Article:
By relying on his staff to run the daily routine business, Liggett could stay in touch with the current situation on the front. Of his visit to the British front in autumn 1917, Liggett wrote, "The first thing I determined to my own satisfaction at the Front was that a general officer has nothing to learn in the front lines. . . [T]he nearer one gets to the first line, the less one sees. The perspective is smothered in the close-up." Ironically, Liggett spent much of his time visiting the front. In one case, through his personal observation during the St. Mihiel operation, he became convinced that a forested area was hiding an enemy strongpoint, and he directed troops to outflank the forest rather than assault it directly. More often than not, however, Liggett visited his subordinate commanders at their advance headquarters. As a corps commander, he kept his advance headquarters practically abreast of the division headquarters so he could properly control the battle. Whether he was visiting the front lines or his subordinate commanders, Liggett's frequent visits forward allowed him to remain in touch with the actual situation and conduct his operations accordingly. Consequently, his operations were marked by a flexibility uncommon among AEF commanders.

Throughout his World War I operations, Liggett worked hard to make sure that his subordinates clearly understood the operational plan and their role in it. "It is always possible," Liggett noted, "to misinterpret a written order, either as to what is expected of you or of your neighbor." Before every major operation, he would assemble his subordinate commanders, often with their chiefs of staff, and review the plan, explain their roles and his intent. At these conferences, he often offered tactical guidance to his commanders, especially in methods to prevent the useless loss of life.

Although developed by his preparation for war, and exercised through his effective command environment, Liggett built his generalship upon the twin pillars of taking care of his soldiers and his own character. Liggett clearly recognized that soldiers stood at the center of all military operations. "No matter how much the machinery of war may be developed," he noted, "in the final analysis it is the man we must understand. Man, with all his strengths and all his weaknesses, always has been and always will be the basic element." To take care of that basic element, Liggett tried to ensure that his soldiers were properly supplied. Moreover, Liggett paid close attention to safeguarding and protecting his soldiers. He exhorted his commanders to keep their front lines relatively weak to prevent useless exposure to enemy artillery and machine gun fires, and to attack strongpoints indirectly rather than frontally. Furthermore, he used any and all measures to support his advancing riflemen. Once, he even authorized the use of skunk gas, because he thought it would force the Germans into gas masks, allowing our troops to attack unimpeded. Normally, however, he emphasized the more traditional supporting arms - artillery, tanks and airplanes - to enhance his firepower.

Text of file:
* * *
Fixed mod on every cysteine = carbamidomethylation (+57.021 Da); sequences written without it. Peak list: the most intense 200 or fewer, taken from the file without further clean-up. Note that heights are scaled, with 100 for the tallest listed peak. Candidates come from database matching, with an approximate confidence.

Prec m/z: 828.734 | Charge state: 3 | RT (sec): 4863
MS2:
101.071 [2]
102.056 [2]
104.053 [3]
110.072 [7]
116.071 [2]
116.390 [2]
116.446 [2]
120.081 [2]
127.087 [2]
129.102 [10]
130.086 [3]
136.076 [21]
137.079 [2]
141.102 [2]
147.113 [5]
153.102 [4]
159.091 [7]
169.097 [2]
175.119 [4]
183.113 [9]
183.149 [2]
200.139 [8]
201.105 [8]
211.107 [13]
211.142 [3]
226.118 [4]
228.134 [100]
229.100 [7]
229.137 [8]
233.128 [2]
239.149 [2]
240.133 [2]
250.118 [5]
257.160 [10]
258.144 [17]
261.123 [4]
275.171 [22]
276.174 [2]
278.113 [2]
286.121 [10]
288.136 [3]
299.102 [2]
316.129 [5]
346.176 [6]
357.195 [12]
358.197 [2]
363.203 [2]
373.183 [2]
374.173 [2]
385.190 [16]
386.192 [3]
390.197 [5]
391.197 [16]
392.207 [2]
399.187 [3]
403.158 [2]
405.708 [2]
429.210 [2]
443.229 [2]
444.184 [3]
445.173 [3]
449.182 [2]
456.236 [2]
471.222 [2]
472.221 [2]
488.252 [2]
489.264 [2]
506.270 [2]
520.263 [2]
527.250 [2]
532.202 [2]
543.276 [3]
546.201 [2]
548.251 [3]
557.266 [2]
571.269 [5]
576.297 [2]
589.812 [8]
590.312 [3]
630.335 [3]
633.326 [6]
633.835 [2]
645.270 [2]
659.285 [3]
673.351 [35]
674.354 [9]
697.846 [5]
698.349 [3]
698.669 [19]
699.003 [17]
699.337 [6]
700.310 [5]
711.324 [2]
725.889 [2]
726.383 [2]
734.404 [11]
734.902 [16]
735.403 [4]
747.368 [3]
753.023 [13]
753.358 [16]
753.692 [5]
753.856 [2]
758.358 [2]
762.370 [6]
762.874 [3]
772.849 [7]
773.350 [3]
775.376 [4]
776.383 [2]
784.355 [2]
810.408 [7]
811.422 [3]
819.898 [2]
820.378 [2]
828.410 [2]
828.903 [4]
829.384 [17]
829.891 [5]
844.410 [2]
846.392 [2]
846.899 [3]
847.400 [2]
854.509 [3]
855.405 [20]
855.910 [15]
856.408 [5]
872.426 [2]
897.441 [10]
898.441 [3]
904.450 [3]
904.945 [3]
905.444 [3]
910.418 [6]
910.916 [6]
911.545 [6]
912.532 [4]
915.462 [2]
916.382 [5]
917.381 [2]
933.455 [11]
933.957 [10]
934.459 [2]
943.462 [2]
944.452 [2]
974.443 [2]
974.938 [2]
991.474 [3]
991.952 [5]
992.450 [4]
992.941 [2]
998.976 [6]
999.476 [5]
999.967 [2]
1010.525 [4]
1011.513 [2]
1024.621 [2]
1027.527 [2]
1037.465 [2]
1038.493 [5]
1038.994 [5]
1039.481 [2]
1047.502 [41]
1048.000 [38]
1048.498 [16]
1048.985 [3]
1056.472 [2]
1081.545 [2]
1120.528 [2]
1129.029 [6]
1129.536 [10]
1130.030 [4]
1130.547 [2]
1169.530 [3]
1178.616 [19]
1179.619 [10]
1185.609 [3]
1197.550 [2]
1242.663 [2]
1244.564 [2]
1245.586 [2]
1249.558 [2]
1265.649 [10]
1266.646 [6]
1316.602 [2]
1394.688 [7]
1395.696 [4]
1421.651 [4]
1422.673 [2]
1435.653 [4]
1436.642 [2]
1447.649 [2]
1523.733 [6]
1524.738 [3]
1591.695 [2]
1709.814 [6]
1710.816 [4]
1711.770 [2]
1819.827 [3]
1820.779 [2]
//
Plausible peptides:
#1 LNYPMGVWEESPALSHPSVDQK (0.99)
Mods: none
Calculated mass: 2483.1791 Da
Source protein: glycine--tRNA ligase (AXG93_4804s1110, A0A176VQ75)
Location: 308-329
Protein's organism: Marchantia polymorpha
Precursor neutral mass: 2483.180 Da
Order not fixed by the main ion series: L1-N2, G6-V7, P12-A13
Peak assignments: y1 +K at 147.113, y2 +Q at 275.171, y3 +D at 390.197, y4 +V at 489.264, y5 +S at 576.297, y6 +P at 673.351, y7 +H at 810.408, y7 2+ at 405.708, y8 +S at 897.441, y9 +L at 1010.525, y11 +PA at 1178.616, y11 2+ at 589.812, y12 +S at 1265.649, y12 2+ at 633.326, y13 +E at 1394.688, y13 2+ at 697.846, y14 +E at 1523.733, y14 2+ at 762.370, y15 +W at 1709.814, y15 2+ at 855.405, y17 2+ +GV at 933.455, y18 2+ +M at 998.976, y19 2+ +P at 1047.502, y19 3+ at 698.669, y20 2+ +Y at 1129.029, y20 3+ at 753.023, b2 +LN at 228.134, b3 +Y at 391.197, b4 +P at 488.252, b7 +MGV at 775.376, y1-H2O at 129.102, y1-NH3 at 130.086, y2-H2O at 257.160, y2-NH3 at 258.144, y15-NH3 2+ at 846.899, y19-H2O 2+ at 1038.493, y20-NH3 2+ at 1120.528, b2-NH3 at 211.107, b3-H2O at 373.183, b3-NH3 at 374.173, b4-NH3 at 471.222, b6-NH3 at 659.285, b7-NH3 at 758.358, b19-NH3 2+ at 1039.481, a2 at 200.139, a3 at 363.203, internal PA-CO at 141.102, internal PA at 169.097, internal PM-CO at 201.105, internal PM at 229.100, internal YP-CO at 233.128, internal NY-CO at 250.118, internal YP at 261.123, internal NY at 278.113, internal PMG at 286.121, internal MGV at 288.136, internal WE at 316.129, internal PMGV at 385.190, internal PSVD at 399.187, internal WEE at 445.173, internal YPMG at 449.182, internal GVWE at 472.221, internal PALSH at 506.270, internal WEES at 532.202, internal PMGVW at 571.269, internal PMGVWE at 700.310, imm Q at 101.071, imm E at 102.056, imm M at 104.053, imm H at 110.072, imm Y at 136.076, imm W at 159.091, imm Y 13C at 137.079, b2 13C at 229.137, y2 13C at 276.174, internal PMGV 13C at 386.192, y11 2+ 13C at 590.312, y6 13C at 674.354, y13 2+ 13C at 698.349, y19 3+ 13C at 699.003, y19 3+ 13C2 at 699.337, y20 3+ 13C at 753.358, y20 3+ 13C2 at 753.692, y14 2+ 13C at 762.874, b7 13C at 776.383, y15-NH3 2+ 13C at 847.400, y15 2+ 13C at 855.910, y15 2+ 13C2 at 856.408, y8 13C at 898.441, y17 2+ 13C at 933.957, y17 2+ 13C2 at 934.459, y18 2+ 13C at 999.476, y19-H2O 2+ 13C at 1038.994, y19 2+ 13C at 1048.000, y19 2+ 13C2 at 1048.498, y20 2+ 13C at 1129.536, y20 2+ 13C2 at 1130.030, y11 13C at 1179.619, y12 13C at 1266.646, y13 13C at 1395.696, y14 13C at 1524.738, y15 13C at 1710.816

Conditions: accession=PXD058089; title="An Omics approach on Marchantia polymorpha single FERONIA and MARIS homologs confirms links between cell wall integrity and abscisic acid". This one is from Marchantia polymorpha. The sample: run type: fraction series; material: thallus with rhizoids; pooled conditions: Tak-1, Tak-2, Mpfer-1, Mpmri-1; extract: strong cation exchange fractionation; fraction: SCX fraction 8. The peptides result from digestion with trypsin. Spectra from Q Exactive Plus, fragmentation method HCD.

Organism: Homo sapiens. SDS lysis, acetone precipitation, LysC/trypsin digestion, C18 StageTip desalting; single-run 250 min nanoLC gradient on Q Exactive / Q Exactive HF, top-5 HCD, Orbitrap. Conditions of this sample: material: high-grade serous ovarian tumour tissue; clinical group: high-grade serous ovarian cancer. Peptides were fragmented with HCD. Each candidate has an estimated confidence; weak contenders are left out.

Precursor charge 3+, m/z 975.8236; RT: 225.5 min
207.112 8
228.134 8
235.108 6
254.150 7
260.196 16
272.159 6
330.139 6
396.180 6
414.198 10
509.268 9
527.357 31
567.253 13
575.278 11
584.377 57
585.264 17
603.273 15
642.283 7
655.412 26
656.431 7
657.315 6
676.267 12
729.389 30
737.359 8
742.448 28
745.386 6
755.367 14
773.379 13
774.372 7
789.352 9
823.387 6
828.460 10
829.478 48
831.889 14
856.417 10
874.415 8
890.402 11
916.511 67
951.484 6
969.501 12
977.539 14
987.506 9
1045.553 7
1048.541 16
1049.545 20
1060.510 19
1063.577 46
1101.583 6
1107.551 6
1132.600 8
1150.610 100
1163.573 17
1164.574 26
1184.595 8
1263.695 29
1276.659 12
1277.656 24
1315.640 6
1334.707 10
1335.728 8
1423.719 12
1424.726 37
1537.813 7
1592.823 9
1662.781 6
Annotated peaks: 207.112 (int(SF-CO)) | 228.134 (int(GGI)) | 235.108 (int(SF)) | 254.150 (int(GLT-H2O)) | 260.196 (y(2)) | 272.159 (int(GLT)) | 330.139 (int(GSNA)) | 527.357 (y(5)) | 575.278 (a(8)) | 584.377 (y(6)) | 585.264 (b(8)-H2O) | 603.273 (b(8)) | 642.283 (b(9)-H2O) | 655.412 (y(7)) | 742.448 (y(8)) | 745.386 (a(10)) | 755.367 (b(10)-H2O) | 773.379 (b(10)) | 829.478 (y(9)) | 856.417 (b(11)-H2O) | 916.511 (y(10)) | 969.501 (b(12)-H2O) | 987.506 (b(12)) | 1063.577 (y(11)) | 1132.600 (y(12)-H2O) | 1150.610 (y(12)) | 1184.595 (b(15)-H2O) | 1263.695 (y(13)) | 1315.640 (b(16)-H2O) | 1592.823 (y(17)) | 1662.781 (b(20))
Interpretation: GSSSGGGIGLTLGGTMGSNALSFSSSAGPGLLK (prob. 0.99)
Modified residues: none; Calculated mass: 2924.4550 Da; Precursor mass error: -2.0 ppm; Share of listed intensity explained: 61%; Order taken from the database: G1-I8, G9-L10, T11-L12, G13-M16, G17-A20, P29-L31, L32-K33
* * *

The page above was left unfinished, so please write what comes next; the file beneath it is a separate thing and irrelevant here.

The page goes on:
Compassion for his troops was only one aspect of Liggett's truly admirable character. Retired Major General Frank D. Baldwin, a winner of two medals of honor, said that Liggett "has no equal in professional ability or noble character among our American generals." He was loyal to subordinates and superiors alike. Tactful and good-humored, he was able to appreciate another man's point of view, yet remain firm in his own convictions. Fellow army commander Bullard remarked that Liggett "had the valuable faculty of seeing what was important and what not." Yet, above all, Liggett lacked self-centeredness. Instead of concentrating on his own aggrandizement and position, he usually just went about the task at hand, which invariably revolved around preparing for war.

Liggett offers the modern officer a singular perspective on leadership. Although he displayed attributes common to most prominent generals - tactical competence, personal leadership and boldness in battle - his most outstanding feature was the great effort he took to prepare himself for future war. Although he received some assistance from a newly formed Army education system, most of this preparation came through his own study and reading program. Through his ceaseless study and reflection on war, Liggett was able to transcend personal experience, constrained resources and contemporary technology to grasp military art's essentials. Consequently, instead of reacting to change in an unimaginative way, he could readily adapt to those changes and produce innovative methods. He applied his personal attitude of preparation to his units in practical, realistic training and careful planning. While the example of Liggett's command environment will serve modern officers well, perhaps more valuable is the model of his unceasing thought and study to prepare for war.

Thanks and Credits

Michael Bigelow's article first appeared in the on-line version of the U.S. Army journal, Military Review, which we linked to for years. However, since it is no longer accessible for the general public on-line, Michael has given us his permission to present it on the Doughboy Center. A retired Army officer, he is a graduate of the US Army Command and General Staff College, where he was named the 1997 Father Smythe Award winner. Images and maps shown here are from the US Army Signal Corps and American Armies and Battlefields in Europe.